Am I the only one watching this and thinking of the Scouring of the Shire? I mean, you start with happy, dancing, working, English, Scottish, Irish peasantry… and then the tree lifts up at the order of the fat cats in top hats and all the dirty, tired, unhappy factory workers come pouring out and tear up all the fields of crops and green grass, accompanied by an increasingly loud and overpowering drum beat. Smoke stacks rise, everyone works the machines and pounds the drums, and they even poured “real sulfur smell” into the stadium.
And then the Beatles march in, wearing neon pseudo-military uniforms and save everything!
This is how Britain wanted to portray itself? Seriously?
(and did they miss the line in the unofficial national anthem by Blake about “and was Jerusalem builded here, among those dark, satanic mills”? I mean, they chose to sing it; doesn’t anybody read lyrics anymore? It isn’t about the glories of the Industrial Revolution.)
They chose to feature J.K. Rowling, James Bond, the Beatles, the National Health Service, Queen (not Elizabeth II), one tiny and relatively obscure reading from Shakespeare, and children’s literature.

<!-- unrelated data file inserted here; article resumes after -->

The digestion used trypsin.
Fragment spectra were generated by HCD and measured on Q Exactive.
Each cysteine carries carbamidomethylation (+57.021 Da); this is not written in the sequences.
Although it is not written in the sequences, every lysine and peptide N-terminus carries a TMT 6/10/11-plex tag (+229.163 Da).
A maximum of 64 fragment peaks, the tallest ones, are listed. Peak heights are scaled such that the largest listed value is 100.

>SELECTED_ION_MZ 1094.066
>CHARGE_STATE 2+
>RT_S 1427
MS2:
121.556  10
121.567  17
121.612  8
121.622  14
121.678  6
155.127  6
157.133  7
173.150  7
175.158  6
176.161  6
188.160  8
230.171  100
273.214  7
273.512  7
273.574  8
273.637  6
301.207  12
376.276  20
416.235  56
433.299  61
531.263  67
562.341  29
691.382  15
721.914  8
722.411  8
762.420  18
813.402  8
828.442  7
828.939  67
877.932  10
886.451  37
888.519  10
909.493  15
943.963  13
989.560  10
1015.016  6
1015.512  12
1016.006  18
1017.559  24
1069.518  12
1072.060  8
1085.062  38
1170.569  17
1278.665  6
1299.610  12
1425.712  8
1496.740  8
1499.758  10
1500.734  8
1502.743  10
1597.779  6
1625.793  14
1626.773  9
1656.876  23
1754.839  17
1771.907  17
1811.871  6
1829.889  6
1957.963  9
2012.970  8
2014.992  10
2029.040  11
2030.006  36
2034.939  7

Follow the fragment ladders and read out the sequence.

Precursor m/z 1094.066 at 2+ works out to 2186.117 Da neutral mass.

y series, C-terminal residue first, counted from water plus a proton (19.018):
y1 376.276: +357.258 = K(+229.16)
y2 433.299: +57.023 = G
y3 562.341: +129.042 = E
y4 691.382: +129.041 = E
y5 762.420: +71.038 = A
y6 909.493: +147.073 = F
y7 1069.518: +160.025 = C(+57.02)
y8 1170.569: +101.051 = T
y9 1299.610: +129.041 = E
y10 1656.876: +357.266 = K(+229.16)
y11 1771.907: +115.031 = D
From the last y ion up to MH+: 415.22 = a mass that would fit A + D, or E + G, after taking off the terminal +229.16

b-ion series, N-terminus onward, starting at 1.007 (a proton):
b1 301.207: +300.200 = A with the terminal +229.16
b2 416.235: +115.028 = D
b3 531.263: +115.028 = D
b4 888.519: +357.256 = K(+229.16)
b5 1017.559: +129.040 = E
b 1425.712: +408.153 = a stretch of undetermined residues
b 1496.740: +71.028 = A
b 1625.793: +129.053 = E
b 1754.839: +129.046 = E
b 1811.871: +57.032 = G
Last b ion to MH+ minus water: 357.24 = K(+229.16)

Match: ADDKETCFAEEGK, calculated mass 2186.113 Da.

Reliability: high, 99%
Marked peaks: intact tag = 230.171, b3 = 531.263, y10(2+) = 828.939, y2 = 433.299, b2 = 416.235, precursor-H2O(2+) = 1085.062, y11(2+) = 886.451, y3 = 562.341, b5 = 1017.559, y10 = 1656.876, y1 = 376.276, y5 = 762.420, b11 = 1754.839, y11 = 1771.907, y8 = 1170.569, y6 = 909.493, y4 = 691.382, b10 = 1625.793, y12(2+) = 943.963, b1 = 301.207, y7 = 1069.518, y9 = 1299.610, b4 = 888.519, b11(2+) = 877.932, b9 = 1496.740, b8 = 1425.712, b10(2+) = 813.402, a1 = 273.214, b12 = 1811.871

But no J.R.R. Tolkein, C.S. Lewis, G.K. Chesterton, or, um, Christianity.
Except we’re playing “Good Christian Men, Rejoice” to chase out the evil things in the shadows as the kids are going to bed, but only as a light jig, not with words.
And the theme to “Chariots of Fire,” but as a humor piece (ok, it was very funny) with Mr. Bean, but no mention of Eric Liddel dying as a missionary in China.
All centered around an ersatz Glastonbury Tor, the long-acknowledged spiritual heart of England and home of the legendary Glastonbury Thorn… well, at least until Henry VIII declared himself the head of the church in England, hung the abbot of Glastonbury Abbey on the tor itself, and had most of the church complex torn down to build a 16th century McMansion for some newly declared lord who would support Henry’s usurpation of spiritual power and pretend it was ok. Well, upon consideration, I would say it’s an appropriate symbol of modern Britain, but not likely for the same reasons the opening ceremony’s designers chose it.
No pipe band, no Irish dancers, no real acknowledgement of the colonial era (they could’ve done something nice with immigrants from the different countries in the Empire and what they contributed to British culture), maybe even a reminder of how many British went emigrated and what they built and contributed where they settled would have been good.
The commentary in my living room is running towards the, “Oh, I hope Prof. Pearce has a good beer, and I wonder what he thinks of this mess his homeland came up with.”